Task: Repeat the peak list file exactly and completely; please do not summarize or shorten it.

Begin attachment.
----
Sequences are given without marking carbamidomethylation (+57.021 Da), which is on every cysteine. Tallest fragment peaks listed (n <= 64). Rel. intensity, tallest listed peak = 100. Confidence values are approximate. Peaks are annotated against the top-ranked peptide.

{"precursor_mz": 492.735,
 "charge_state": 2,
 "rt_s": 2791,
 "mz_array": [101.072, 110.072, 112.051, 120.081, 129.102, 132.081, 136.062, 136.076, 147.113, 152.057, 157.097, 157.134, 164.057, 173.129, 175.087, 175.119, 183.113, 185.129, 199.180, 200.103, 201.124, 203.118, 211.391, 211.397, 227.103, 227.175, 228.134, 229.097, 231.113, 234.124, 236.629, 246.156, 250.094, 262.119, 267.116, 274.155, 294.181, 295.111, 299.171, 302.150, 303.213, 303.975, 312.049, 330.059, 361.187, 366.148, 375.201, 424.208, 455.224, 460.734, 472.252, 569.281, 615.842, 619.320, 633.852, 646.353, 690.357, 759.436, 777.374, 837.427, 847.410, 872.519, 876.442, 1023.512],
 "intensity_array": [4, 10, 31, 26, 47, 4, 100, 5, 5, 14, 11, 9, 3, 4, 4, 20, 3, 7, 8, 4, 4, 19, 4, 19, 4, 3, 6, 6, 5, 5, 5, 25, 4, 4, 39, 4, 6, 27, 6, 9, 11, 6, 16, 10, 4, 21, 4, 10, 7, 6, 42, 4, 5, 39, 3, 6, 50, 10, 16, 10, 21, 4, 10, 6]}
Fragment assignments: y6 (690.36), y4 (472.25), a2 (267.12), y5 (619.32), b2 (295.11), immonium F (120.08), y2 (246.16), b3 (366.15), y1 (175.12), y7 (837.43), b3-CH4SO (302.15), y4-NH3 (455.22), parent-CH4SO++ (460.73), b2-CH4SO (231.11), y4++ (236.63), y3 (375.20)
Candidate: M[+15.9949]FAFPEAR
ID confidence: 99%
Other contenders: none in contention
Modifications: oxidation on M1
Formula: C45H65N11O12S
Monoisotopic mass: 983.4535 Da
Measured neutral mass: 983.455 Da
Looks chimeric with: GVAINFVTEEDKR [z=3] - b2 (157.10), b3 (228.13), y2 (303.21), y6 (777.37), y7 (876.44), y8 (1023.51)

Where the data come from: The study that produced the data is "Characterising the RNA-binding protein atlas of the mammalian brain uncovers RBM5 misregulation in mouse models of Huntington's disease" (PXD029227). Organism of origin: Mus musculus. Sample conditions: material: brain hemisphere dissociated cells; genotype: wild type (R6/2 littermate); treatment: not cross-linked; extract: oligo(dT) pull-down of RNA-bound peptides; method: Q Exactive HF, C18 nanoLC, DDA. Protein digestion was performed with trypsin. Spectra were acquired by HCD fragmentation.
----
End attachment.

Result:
Sequences are given without marking carbamidomethylation (+57.021 Da), which is on every cysteine. Tallest fragment peaks listed (n <= 64). Rel. intensity, tallest listed peak = 100. Confidence values are approximate. Peaks are annotated against the top-ranked peptide.

{"precursor_mz": 492.735,
 "charge_state": 2,
 "rt_s": 2791,
 "mz_array": [101.072, 110.072, 112.051, 120.081, 129.102, 132.081, 136.062, 136.076, 147.113, 152.057, 157.097, 157.134, 164.057, 173.129, 175.087, 175.119, 183.113, 185.129, 199.180, 200.103, 201.124, 203.118, 211.391, 211.397, 227.103, 227.175, 228.134, 229.097, 231.113, 234.124, 236.629, 246.156, 250.094, 262.119, 267.116, 274.155, 294.181, 295.111, 299.171, 302.150, 303.213, 303.975, 312.049, 330.059, 361.187, 366.148, 375.201, 424.208, 455.224, 460.734, 472.252, 569.281, 615.842, 619.320, 633.852, 646.353, 690.357, 759.436, 777.374, 837.427, 847.410, 872.519, 876.442, 1023.512],
 "intensity_array": [4, 10, 31, 26, 47, 4, 100, 5, 5, 14, 11, 9, 3, 4, 4, 20, 3, 7, 8, 4, 4, 19, 4, 19, 4, 3, 6, 6, 5, 5, 5, 25, 4, 4, 39, 4, 6, 27, 6, 9, 11, 6, 16, 10, 4, 21, 4, 10, 7, 6, 42, 4, 5, 39, 3, 6, 50, 10, 16, 10, 21, 4, 10, 6]}
Fragment assignments: y6 (690.36), y4 (472.25), a2 (267.12), y5 (619.32), b2 (295.11), immonium F (120.08), y2 (246.16), b3 (366.15), y1 (175.12), y7 (837.43), b3-CH4SO (302.15), y4-NH3 (455.22), parent-CH4SO++ (460.73), b2-CH4SO (231.11), y4++ (236.63), y3 (375.20)
Candidate: M[+15.9949]FAFPEAR
ID confidence: 99%
Other contenders: none in contention
Modifications: oxidation on M1
Formula: C45H65N11O12S
Monoisotopic mass: 983.4535 Da
Measured neutral mass: 983.455 Da
Looks chimeric with: GVAINFVTEEDKR [z=3] - b2 (157.10), b3 (228.13), y2 (303.21), y6 (777.37), y7 (876.44), y8 (1023.51)

Where the data come from: The study that produced the data is "Characterising the RNA-binding protein atlas of the mammalian brain uncovers RBM5 misregulation in mouse models of Huntington's disease" (PXD029227). Organism of origin: Mus musculus. Sample conditions: material: brain hemisphere dissociated cells; genotype: wild type (R6/2 littermate); treatment: not cross-linked; extract: oligo(dT) pull-down of RNA-bound peptides; method: Q Exactive HF, C18 nanoLC, DDA. Protein digestion was performed with trypsin. Spectra were acquired by HCD fragmentation.